Originally posted at djearlybird.blogspot.com, July 20, 2003. The first show I saw in St. Louis was in a Hill basement in the summer of 2003. North Carolina’s Bellafea headlined and were utterly inspiring. Since this week’s RFT includes a feature on Mount Moriah, featuring Bellafea lead singer Heather McEntire, let’s revisit that time...
Last night was the long-awaited Dear Nora show. I still love the serendipity of it all – that the show promoter also happens to be the office manager at my temp agency. Funny how things work out that way. The show was at her house, which is near the Hill neighborhood toward the south part of the city. When I got there, the show itself hadn’t gotten underway – there were just a bunch of people in the backyard hanging out, drinking PBR and barbecuing Morningstar Farms pizza burgers (my veggie burger of choice). Eventually everyone moved down to the basement for the show. The basement is at the end of a longish concrete slope from the backyard. Inside, there was music equipment, Christmas lights ringing the walls and ceilings, and flyers from past basement shows. Amy’s basement appears to be quite the hotspot for touring bands. The entire Candy-Ass Records roster seems to have played there at some point, as well as a big chunk of K, Mr. Lady and Kill Rock Stars.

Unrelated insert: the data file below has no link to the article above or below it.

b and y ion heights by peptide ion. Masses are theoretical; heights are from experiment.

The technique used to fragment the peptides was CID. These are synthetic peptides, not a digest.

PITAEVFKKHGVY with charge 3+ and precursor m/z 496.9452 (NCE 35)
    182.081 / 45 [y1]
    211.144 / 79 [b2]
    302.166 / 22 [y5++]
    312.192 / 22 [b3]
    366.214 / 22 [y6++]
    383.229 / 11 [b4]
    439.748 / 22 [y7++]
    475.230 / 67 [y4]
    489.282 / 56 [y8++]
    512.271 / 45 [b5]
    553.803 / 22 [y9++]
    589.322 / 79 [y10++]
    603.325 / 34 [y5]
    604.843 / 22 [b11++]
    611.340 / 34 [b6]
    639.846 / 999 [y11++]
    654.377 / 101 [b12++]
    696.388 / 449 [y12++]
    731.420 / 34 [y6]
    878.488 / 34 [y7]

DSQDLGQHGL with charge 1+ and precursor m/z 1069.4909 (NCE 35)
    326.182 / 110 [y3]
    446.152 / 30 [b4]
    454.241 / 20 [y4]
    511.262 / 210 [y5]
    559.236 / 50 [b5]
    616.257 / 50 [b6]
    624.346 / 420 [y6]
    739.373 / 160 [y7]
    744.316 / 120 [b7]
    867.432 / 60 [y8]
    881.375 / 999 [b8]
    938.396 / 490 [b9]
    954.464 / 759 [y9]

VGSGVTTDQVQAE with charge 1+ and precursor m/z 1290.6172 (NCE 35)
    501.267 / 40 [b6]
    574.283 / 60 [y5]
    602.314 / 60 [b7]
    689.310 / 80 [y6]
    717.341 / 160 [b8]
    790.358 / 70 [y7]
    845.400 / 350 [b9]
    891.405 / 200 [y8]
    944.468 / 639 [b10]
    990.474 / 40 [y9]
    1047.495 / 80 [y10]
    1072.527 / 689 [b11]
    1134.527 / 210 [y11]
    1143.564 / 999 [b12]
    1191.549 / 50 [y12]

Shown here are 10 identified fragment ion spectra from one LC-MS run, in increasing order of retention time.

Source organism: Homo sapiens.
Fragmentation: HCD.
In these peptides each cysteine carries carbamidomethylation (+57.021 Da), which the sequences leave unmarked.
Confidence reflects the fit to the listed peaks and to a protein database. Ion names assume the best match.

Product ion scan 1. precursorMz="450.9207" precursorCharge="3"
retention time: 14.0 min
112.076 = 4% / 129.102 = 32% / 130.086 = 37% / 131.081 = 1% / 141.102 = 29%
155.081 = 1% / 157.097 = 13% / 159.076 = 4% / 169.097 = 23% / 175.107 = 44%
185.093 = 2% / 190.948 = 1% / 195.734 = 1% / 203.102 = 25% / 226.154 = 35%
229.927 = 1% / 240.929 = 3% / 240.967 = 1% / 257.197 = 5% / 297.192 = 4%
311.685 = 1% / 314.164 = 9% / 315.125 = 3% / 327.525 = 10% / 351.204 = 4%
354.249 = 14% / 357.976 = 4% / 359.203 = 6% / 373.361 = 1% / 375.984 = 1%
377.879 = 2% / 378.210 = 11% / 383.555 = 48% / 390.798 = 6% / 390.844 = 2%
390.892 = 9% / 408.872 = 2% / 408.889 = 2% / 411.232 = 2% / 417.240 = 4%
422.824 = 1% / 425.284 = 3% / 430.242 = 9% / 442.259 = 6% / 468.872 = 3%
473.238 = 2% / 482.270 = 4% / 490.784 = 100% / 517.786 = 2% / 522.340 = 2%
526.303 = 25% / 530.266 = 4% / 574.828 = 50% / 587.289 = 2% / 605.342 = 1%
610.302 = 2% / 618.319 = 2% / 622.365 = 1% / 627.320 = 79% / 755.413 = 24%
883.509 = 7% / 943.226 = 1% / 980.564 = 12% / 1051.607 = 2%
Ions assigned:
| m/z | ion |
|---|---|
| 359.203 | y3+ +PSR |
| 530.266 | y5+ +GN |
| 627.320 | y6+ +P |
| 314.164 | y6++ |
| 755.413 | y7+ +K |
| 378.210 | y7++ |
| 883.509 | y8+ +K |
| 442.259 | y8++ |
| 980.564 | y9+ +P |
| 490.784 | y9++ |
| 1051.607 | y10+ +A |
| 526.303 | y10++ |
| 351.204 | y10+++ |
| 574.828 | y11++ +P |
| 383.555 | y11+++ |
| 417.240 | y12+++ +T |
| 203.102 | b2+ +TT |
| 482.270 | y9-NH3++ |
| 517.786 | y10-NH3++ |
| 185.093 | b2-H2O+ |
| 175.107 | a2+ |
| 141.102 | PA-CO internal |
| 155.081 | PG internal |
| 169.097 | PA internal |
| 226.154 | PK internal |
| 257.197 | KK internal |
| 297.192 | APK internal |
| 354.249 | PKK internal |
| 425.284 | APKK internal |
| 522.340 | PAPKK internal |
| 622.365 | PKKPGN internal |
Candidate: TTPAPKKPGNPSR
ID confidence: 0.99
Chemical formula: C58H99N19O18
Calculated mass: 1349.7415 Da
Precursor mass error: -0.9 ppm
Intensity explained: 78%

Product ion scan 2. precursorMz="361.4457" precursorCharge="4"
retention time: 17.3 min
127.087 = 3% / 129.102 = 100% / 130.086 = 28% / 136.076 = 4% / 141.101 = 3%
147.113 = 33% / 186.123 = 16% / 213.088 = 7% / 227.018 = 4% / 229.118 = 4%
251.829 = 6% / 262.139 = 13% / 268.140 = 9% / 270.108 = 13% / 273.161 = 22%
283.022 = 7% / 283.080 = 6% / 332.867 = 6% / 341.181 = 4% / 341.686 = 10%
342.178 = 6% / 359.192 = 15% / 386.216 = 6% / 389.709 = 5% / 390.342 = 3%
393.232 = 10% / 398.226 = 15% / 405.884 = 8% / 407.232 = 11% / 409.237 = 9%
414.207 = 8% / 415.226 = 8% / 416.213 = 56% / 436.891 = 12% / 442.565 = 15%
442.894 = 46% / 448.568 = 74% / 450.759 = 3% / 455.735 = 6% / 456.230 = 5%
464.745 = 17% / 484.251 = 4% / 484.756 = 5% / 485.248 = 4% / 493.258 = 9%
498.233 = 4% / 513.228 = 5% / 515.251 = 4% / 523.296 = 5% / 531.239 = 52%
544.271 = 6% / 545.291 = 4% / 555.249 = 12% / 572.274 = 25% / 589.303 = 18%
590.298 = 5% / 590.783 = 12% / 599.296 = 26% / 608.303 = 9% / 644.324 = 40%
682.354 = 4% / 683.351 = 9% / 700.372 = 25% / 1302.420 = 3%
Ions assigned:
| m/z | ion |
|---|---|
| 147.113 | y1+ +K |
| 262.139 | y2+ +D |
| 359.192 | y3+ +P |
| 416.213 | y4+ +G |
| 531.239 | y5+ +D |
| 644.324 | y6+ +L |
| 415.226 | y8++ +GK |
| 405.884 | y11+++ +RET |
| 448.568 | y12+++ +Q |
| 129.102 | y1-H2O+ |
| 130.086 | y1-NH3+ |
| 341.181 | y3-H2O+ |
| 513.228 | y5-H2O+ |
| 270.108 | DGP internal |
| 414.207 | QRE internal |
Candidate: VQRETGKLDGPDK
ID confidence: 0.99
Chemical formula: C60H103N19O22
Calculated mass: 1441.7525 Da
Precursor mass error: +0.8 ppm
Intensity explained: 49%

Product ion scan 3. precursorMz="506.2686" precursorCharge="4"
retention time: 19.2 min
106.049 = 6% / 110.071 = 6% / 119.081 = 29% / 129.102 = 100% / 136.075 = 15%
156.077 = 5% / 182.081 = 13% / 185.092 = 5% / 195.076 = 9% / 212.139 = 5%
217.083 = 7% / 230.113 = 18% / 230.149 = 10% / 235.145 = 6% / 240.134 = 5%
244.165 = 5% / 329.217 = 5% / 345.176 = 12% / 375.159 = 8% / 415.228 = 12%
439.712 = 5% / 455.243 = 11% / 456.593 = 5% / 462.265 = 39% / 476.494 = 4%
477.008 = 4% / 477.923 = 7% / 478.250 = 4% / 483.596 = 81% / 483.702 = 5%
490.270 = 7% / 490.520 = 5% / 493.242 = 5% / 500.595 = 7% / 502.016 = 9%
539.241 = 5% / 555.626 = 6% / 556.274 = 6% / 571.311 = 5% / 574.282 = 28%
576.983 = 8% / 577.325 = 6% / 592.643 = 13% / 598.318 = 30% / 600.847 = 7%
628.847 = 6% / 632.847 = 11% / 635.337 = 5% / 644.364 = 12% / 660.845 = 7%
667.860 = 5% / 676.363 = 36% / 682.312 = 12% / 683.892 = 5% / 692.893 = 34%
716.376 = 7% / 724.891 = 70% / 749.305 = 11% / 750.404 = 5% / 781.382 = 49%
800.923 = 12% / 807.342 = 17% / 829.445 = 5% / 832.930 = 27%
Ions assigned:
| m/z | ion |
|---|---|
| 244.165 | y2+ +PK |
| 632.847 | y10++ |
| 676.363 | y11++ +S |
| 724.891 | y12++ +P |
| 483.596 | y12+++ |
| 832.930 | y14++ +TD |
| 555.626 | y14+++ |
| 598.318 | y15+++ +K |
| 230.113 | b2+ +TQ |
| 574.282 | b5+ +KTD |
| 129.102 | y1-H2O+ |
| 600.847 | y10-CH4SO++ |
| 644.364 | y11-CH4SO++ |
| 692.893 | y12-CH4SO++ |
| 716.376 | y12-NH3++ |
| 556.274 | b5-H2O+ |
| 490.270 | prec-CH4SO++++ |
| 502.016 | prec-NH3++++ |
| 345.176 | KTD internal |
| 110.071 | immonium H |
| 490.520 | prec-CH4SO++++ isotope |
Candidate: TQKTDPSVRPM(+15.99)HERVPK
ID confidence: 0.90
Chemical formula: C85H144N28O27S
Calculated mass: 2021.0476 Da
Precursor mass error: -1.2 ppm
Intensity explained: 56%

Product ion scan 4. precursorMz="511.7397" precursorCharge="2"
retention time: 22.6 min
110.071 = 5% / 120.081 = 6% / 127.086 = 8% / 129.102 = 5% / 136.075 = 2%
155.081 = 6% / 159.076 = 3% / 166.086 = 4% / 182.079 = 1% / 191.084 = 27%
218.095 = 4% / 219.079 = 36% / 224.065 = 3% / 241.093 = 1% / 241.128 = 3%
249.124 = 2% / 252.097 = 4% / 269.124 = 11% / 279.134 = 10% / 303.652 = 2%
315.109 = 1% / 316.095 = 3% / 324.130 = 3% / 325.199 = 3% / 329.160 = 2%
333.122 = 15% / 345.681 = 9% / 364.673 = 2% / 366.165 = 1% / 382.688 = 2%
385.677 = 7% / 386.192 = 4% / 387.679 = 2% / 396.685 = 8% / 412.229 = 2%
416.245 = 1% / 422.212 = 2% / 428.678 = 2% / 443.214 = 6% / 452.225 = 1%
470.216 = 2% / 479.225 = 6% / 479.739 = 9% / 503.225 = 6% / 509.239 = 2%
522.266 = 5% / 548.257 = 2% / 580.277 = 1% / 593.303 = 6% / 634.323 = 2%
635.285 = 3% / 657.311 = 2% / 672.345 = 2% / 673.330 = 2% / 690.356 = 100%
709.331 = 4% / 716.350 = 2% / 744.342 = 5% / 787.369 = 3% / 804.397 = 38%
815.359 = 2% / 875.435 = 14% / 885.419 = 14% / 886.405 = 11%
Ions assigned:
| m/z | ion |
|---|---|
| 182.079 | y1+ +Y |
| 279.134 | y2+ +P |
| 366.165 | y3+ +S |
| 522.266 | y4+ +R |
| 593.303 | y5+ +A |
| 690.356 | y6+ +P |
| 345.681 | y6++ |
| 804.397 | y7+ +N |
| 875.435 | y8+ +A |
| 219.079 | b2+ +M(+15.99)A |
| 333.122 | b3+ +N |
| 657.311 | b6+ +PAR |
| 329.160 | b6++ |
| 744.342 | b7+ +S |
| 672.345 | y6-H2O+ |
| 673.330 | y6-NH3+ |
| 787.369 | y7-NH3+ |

First up was Cuando Greg and the Chives, which was just two young women on Casio, violin and guitar. Most of their songs were twenty-second snippets, with a longer foray into rap and a funny cover of Romeo Void’s “Never Say Never.” They handed out penny whistles, kazoos and fur-lined drums to the audience, so we all got to be honorary Chives for a little while. (I played a drum for a couple of songs.) I have no idea how this would translate to record, but for a basement show it was perfect. Local singer/songwriter Anna Roland followed with half a dozen songs of her own, and then Dear Nora took the makeshift stage.
Now, let me once again stress how happy I am that Katy Davidson and crew chose to stop in St. Louis. Still, I still must be honest: this was the least impressive of the three Dear Nora shows I’ve ever seen. Too many private jokes and too much goofing around in between songs, nearly obscuring Katy’s voice and great sing-songy melodies. I thought of the two Dear Nora shows I saw in Seattle: one was a tight, winsome set on a Sunday afternoon, the other was an intimate solo performance at a Capitol Hill clothing store. Both times, they had a similar casual stage demeanor, but it made the live show that much more personal and enjoyable. Tonight there was just something lacking. Having said that, I hope they’ll come back to St. Louis sometime soon – if there’s one constant about Dear Nora’s live shows, it’s that each of them is different.
A short break, and then Bellafea came on to close the show. A guitar/drum boy/girl duo from North Carolina, they put on the best set of the night, effortlessly swinging between Beat Happening fragility and Sleater-Kinney emotional workouts. The lead singer even occasionally used a quavering voice quite reminiscent of Corin Tucker’s. They stayed on just the right side of the line, though, never becoming too overbearing or melodramatic. They even threw in an excellent version of “No Depression” – possibly as a nod to St. Louis’ local legends Uncle Tupelo? Anyway, I enjoyed their set. Even bought their CD.
So it was great to see a show again. I haven’t been to one since early May. Hopefully more will follow. (I’m going to see Radiohead next month, but that’s pretty much all that’s on the schedule at the moment. I’m not even sure if that counts as a “show.”)